y ∈ X . In order to explore the possible compromise solutions in the Pareto set, a classical approach in multiobjective
optimization is to generate compromise solutions by minimizing the following scalarizing function (Wierzbicki 1986;
Steuer and Choo 1983):
fw (x) =k w(ū − u(x)) k∞ = maxi∈A {wi |ūi − ui (x)|}
where ū = (ū1 , . . . , ūm ) represents an ideal utility profile and w is a positive weighting vector. The choice of
the Tchebycheff norm focuses on the worst component and
therefore guarantees that only feasible solutions close to reference point ū on every component will receive a good score.
This promotes well-balanced solutions. Functions fw (x)
fulfill two important properties (see (Wierzbicki 1986)):
Property 1: If ∀i ∈ A, wi > 0 then all solutions x minimizing fw (x) over the set X are weakly Pareto-optimal.
Moreover at least one of them is Pareto-optimal.
Property 2. If ∀i ∈ A, ūi > supx∈X ui (x), then for any
Pareto-optimal solution x, there exists a weighting vector w
such that x is the unique solution minimizing fw (x) over X .
Property 1 shows that minimizing fw (x) yields at least one
Pareto-optimal solution. Property 2 shows that any Paretooptimal solution can be obtained with the appropriate choice
of parameters w. This second property is very important. It
prevents excluding a priori good compromise solutions. Yet,
it is not satisfied by usual linear aggregators:
Example 1 Consider a problem with 3 agents and assume
that X = {x, y, z, t} with u1 (x) = 0, u2 (x) = u3 (x) =
100, u2 (y) = 0, u1 (y) = u3 (y) = 100, u3 (z) = 0, u1 (z) =
u2 (z) = 100, u1 (t) = u2 (t) = u3 (t) = 65. All solutions
except t are unacceptable for at least one agent. Thus t is the
only possible compromise solution and it is Pareto-optimal;
yet it cannot be obtained by maximizing a linear combination of individual utilities (with positive coefficients).
This explains why fw (x), as a scalarizing function, is preferred to a weighted sum in multiobjective optimization on
non-convex sets (Wierzbicki 1986; Steuer and Choo 1983).
Note that compromise search in a collective decision making problem can be seen as an interactive process. Standard
techniques are known to set w so as to target on the center of
the Pareto set and get a well-balanced compromise solution
(Steuer and Choo 1983). Then parameter w might evolve
during the interactive search to explore more specific areas
of interest. To save space, we concentrate now on the main
technical problem to solve at any step of the exploration:
how to determine efficiently the optimal compromise solution within the product set X .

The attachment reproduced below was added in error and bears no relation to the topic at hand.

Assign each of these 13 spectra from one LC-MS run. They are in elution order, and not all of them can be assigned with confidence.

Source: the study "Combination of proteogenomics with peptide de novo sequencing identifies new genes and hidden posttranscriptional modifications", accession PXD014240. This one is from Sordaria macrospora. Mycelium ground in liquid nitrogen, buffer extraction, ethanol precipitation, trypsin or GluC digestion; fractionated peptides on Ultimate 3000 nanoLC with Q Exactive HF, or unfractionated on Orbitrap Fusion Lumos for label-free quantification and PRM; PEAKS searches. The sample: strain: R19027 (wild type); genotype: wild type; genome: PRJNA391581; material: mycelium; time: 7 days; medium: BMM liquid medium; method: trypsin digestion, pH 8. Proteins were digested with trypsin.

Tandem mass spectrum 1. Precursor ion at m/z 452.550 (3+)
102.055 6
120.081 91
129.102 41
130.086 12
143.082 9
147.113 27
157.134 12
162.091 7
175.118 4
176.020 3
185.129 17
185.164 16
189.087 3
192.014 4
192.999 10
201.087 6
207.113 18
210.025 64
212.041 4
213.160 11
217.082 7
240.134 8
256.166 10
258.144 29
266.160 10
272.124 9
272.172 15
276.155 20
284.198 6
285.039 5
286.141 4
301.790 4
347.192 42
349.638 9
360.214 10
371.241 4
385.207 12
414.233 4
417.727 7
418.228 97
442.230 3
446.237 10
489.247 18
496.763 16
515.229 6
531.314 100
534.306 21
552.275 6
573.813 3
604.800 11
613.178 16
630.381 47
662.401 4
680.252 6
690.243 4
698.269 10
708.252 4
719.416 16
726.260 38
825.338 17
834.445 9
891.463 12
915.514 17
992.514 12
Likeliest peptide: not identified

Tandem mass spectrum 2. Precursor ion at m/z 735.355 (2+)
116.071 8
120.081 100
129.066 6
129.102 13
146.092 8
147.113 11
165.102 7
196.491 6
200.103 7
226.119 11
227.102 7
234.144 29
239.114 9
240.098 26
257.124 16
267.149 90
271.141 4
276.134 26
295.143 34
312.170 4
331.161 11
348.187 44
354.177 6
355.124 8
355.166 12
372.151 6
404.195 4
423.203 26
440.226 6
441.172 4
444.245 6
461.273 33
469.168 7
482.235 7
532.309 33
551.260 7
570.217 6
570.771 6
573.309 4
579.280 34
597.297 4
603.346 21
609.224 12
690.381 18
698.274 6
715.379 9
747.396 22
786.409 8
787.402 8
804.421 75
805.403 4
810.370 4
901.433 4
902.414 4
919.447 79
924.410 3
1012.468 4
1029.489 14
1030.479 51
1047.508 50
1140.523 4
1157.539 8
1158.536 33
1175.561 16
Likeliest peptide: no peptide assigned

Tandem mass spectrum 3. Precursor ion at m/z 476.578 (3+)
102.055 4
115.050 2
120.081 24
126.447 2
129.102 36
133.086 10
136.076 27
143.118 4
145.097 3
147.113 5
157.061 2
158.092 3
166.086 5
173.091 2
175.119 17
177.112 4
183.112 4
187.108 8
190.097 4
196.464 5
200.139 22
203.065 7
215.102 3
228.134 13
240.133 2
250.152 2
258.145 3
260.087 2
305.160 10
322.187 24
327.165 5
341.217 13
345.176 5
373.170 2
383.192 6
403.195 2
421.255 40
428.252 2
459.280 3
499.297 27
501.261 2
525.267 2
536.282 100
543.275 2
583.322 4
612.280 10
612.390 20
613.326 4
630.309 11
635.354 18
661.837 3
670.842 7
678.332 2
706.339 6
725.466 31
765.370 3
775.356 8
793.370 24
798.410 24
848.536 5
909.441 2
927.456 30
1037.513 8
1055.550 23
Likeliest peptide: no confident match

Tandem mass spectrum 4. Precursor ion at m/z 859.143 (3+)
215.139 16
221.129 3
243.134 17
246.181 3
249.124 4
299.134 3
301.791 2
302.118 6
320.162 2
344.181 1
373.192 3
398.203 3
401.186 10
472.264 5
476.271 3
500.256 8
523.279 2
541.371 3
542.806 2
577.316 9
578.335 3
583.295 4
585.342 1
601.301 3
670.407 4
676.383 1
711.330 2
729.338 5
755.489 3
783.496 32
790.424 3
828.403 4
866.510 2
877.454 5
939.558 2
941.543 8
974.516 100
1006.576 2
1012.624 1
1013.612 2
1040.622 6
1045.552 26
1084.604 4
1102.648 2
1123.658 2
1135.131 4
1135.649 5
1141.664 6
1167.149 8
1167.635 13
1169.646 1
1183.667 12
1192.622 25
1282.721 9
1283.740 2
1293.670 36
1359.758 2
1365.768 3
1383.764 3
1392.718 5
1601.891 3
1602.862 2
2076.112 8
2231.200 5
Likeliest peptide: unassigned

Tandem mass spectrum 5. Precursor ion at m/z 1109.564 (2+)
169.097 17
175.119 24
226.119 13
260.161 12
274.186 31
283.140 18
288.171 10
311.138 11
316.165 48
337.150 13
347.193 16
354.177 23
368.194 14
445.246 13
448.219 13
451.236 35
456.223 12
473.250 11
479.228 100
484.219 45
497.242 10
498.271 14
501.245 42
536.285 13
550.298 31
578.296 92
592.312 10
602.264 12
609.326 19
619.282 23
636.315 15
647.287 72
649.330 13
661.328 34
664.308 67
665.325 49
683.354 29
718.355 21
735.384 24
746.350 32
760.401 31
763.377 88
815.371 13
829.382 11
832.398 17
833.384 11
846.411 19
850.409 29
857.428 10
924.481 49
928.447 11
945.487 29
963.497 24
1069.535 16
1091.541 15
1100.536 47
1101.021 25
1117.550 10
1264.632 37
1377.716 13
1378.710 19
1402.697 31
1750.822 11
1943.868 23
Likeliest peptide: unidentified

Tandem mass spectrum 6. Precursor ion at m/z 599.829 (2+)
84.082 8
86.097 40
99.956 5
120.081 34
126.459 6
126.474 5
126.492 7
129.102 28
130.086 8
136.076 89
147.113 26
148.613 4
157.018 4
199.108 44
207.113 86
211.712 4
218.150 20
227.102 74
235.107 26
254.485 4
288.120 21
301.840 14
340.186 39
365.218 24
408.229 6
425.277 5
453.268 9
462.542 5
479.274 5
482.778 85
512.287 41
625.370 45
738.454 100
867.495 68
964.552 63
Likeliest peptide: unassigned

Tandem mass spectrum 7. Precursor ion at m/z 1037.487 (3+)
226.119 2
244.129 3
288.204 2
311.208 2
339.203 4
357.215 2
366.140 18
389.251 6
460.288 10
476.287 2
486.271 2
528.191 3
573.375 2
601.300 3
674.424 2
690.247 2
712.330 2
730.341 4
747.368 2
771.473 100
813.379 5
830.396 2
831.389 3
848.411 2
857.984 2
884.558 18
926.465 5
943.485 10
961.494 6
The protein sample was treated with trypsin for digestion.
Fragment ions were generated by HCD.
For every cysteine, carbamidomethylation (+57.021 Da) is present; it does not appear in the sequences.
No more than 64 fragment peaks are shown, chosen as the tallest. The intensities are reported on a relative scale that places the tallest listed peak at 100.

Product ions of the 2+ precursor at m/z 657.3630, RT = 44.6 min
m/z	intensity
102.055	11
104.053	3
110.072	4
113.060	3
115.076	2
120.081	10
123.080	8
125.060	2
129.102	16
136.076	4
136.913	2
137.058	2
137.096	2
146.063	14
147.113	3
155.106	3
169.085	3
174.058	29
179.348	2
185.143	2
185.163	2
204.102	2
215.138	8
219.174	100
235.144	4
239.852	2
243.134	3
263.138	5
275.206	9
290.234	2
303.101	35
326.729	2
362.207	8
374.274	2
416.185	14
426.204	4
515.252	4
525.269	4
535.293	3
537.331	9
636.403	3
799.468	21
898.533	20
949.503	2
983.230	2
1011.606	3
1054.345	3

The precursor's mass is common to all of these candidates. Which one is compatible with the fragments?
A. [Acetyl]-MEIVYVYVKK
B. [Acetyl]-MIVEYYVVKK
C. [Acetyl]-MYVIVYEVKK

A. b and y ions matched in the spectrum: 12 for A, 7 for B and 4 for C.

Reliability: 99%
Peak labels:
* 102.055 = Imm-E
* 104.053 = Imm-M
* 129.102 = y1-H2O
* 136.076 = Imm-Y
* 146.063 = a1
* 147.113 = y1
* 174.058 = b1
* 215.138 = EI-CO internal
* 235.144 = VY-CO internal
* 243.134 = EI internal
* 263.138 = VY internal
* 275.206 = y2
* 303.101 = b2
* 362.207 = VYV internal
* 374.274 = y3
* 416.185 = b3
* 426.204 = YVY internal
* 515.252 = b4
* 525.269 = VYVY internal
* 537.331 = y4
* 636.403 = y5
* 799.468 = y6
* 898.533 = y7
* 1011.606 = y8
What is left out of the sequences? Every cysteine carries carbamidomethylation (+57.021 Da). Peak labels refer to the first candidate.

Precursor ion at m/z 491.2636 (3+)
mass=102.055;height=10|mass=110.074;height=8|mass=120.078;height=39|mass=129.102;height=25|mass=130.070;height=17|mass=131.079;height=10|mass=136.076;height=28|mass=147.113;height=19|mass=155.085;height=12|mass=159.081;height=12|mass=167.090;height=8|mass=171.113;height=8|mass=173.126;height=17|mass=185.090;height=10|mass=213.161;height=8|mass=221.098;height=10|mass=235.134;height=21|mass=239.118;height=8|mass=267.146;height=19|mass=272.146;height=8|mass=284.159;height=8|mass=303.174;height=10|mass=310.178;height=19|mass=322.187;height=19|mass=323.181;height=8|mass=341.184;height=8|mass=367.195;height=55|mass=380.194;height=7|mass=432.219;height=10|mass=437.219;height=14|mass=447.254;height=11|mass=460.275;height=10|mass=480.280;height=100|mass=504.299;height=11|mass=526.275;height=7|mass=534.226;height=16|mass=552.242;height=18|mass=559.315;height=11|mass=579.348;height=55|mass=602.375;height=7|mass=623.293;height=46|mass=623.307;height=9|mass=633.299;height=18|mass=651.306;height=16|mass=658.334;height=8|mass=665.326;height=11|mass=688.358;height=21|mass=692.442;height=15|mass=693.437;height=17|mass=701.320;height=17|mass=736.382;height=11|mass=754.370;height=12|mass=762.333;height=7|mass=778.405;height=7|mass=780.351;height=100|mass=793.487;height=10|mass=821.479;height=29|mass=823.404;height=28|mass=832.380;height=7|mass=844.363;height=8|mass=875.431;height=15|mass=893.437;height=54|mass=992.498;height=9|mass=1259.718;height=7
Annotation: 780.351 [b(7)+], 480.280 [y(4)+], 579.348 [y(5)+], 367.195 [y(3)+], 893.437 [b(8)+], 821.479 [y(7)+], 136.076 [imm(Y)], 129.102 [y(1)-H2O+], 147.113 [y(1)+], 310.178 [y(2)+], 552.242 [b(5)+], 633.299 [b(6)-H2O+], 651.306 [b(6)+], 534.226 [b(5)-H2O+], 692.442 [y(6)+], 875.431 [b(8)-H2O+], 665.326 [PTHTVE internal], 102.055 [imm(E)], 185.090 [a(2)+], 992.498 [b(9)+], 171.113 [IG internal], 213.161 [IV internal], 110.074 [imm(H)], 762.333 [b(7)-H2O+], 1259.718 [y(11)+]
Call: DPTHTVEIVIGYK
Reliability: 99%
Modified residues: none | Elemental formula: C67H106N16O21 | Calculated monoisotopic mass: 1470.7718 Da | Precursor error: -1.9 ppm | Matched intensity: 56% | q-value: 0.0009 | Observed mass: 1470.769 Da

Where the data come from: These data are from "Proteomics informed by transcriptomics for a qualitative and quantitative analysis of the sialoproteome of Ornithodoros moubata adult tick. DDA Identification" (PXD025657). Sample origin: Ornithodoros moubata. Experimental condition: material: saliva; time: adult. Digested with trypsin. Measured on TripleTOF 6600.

Figure 1: A GAI tree
Collective Decision Making
We consider now a collective decision problem involving a
set A = {1, . . . , m} of agents. We assume that, for each
agent i ∈ A, a GAI utility ui : X → R, has been elicited
on X . For any feasible solution x and any agent i ∈ A, the
utility index ui (x) measures the satisfaction of agent i with
solution x. The utility vector (u1 (x), . . . , um (x)) represents the agents’ satisfaction profile. Pareto and strict Pareto
dominance relations are respectively defined by: x >P y
⇔ [∀i ∈ A, ui (x) ≥ ui (y) and ∃k ∈ A, uk (x) > uk (y)],
and x mP y ⇔ [∀i ∈ A, ui (x) > ui (y)].
A solution x ∈ X such that y >P x for no y ∈ X
is said to be Pareto optimal. Clearly, admissible solutions
to the collective choice problem must be sought within the
set of Pareto-optimal solutions. With such solutions indeed, there is no way of increasing the satisfaction of an
agent without decreasing that of other agents. A milder
optimality notion is given by weak Pareto optimality that
The Ranking Approach for Compromise Search
Determining the optimal compromise solution among agents
using function fw introduced in the previous section is not
straightforward because we face two difficulties: the combinatorial nature of X and the non-decomposability of function fw (obviously it is not a GAI function). Even in simple cases where ui (x) can be computed in polynomial time
for every x ∈ X and every i ∈ A, the problem of finding
the solution minimizing fw (x) over X is NP-hard as soon
as there are n ≥ 3 attributes and m ≥ 2 agents, each one
having a GAI utility function including at least one factor
of size greater than or equal to 3. This can be proved using a reduction from 3-SAT. Indeed, consider an instance of
3-SAT with n variables and m clauses. To each variable,
we associate a Boolean attribute Xi and to any clause Cj